Friday, September 27, 2013

Youth, Entitlement, and Parenting

We've heard the complaints. they come at different times and situations, but the term "entitlement" gets thrown around to discuss people...primarily kids, students, youth, young people, this "current generation," etc.

The other night I was out to dinner. There was an elderly couple near our table. The man was a little brash at this resort in the way he seemed to bark his demands at the waitress. It wasn't anything "dramatic," but he never said "thank you." He use phrases like "that'll do," or "I suppose that'll be fine."

In my head I imagined that this man could not have always been this way. Surely, at one point he was kind, maybe a tad grateful or capable of pleasantness.

I'm sure the waitress didn't think a thing. It didn't seem odd. Sure, I too was dining at the same resort but I felt like saying "thank you," when served, or "yes, please" when asked if I would like my water filled was a reasonable response.

In a way this old man acted entitled. In my mind, always a scientific approach, I imagine that he was once kind...yet it changed at some point. Did he lose faith in humanity? Did he feel he had served his time, and now people should take care of him? Did the financial exchange of his service seem to him an adequate exchange and an appreciative disposition was out of order?

Sometimes, I wonder if entitled children come from entitled parents. Sure maybe the parents weren't entitled when they were four, seven, thirteen, or twenty-two. Maybe the parents at those ages played hard, worked hard, and were grateful for their Christmas present/road trip experience/simpler life. Yet, as an adult they made switch.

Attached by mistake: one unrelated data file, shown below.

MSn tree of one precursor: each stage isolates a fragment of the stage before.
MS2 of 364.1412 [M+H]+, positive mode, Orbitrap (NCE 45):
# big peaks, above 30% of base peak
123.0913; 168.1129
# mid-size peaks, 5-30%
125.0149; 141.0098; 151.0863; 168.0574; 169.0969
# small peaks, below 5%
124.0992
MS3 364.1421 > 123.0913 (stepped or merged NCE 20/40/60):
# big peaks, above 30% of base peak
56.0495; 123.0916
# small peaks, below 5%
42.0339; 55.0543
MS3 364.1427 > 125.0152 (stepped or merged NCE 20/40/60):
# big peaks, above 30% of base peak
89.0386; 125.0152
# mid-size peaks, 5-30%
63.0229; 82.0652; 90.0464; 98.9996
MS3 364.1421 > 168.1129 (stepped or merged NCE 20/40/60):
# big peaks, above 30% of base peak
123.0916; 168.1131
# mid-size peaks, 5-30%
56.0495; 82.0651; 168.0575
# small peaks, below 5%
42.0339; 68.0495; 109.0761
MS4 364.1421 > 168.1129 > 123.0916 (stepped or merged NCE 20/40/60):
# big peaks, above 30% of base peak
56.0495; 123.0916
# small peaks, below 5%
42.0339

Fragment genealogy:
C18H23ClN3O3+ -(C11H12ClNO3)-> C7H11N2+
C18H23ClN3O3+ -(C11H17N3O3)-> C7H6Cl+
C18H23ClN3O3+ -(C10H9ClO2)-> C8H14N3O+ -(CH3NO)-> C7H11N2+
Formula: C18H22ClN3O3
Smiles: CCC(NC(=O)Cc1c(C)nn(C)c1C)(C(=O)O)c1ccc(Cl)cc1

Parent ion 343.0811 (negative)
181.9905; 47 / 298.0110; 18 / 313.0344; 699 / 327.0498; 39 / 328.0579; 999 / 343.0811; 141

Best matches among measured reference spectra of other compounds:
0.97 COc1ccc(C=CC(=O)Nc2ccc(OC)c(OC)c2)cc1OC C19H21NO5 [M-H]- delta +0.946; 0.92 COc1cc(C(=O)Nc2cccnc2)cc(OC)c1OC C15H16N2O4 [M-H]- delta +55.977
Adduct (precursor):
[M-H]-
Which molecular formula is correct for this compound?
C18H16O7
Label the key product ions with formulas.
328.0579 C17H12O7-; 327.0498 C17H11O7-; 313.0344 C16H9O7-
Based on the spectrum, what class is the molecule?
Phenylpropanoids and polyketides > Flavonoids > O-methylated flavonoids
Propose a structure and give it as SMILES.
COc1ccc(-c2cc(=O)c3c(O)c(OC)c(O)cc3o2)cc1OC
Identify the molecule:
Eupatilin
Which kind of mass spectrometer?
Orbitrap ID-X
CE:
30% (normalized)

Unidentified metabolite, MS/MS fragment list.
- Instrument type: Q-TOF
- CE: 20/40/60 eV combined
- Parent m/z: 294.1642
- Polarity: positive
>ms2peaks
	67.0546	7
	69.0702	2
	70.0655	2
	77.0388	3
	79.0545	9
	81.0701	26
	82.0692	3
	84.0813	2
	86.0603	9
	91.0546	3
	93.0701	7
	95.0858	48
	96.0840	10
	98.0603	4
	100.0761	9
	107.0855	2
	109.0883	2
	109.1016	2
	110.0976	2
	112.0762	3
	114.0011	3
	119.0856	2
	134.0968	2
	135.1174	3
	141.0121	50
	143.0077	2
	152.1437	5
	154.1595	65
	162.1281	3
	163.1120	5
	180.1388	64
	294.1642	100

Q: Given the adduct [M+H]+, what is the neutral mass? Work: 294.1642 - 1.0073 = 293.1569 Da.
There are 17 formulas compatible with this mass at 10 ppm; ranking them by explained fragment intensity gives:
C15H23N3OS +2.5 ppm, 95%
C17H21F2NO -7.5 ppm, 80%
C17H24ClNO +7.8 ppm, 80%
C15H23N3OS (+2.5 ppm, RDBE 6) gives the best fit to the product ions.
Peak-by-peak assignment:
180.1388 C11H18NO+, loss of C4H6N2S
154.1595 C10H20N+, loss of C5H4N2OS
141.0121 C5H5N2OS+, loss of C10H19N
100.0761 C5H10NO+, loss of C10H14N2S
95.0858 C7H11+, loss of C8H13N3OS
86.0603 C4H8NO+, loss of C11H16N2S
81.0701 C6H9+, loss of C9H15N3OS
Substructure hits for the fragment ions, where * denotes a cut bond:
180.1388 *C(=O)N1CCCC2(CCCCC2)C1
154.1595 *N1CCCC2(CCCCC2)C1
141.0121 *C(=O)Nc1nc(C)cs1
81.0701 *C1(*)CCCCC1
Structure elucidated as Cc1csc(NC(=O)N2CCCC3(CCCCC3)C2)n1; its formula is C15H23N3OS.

I see older parents (i.e. parents who waited until they were older to have kids) often act as entitled parents. They feel like they have worked hard, done there time, established themselves for the reward of a certain parental situation. This might mean living in a certain neighborhood (school district), having certain vehicles, having a schedule that allows for competitive hockey/dance/swimming. And this is okay, I think. Why shouldn't be okay?

Yet, it makes life easy. Someday when my kids are grown, I want them to want to leave my house. Sure, I want them to want to come home...but home for holidays or long weekends, not to stay.

I know a guy who is a little older who in my mind should be on his own in some way...a small apartment, maybe roommates to cover the bills. He's in his twenties, but the incentive isn't there. Why leave home when your video games, hot tub, media room, and food is at home.

I think it's easy to point out entitled children, but we're slow to point out entitled adults. Maybe we don't recognize them, or maybe we don't know how to say it, and maybe we shouldn't.

Talking about raising children is a touchy subject. At work during that awful workplace training they do over discrimination and sexual harassment we were told: "You probably know not to talk religion and politics at work. You should also avoid talking about parenting at work as well, it can be equally controversial."

So, I will summarize my thoughts with a personalization, not direction for others.

My wife and I are fortunate in many ways, supportive families, college education, good jobs, super friends, great kids, and the list goes on. Yet, I want to raise my kids in a way that makes it hard on them   sometimes. I want them to do without at times. I want them to lose sometimes. I want them to occasionally miss out. 

And more so, I want to be okay with there being hard times, their withoutness, their loss, their missing out. This needs to be okay with me, and that might be hard. I think it could be hard on others in our life, friends, family, and especially grandparents who can come to the rescue.

My goal is to prepare, not protect. That's hard, and I hope I can do it well (most the time).